The Paris Review

The Woman of a Thousand Faces

Aldous Harding performing at the Oxford Art Factory on November 21, 2015. Photo: Bruce Baker (CC BY 2.0 (https://creativecommons.org/licenses/by/2.0)). Via Wikimedia Commons.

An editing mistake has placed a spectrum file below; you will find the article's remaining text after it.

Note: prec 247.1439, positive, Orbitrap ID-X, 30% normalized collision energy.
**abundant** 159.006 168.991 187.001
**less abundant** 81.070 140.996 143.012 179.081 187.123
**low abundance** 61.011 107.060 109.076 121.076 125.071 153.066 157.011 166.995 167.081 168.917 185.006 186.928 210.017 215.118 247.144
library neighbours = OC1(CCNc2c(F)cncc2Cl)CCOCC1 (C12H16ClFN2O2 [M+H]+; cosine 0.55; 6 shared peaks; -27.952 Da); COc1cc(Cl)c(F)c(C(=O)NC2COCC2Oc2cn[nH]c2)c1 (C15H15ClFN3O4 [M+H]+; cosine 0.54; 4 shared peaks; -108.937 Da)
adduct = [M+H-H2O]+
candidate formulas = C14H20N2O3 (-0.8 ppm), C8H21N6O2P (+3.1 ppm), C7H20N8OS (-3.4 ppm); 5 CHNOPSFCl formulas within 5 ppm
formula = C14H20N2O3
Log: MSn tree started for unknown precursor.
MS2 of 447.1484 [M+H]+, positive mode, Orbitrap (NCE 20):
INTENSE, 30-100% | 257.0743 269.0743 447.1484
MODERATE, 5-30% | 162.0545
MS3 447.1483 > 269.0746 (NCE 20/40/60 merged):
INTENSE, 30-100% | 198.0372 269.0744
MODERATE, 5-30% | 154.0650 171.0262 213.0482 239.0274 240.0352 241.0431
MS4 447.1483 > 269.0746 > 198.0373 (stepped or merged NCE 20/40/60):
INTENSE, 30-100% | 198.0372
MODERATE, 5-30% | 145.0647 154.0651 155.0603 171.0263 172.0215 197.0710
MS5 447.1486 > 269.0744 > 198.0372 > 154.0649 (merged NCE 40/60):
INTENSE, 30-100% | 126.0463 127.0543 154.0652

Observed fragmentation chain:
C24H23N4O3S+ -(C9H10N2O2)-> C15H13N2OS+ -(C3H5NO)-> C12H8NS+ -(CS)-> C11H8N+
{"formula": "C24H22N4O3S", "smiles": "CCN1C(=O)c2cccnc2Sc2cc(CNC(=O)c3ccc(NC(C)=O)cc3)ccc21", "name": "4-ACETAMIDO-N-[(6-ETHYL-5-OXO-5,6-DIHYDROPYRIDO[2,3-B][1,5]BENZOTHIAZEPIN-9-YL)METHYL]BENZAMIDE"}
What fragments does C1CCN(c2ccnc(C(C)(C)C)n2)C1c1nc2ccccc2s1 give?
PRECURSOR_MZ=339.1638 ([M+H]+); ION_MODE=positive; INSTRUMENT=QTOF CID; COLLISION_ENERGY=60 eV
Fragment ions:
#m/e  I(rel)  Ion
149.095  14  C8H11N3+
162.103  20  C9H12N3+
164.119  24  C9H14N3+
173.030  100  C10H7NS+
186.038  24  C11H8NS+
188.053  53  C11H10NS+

is a young singer-songwriter, the kind usually labeled a folk musician, but she’s been more fittingly described as “.” She grew up in Lyttelton, a town near Christchurch, and was discovered while busking in the streets. On her self-titled 2014 debut, she has a high, tremulous voice that’s subtly lisped and bent into an accent, and the tone across songs is uniform—subdued, eerie, a vague mood of, and again on , released at the end of April, her voice splays. Tonally, it might sound as if she’s blowing into a glass bottle at first—every note shored up on warm bass—then she’ll pull some invisible ripcord in the prechorus, and a sustained wail will spring out, cutting through everything like blades on ice.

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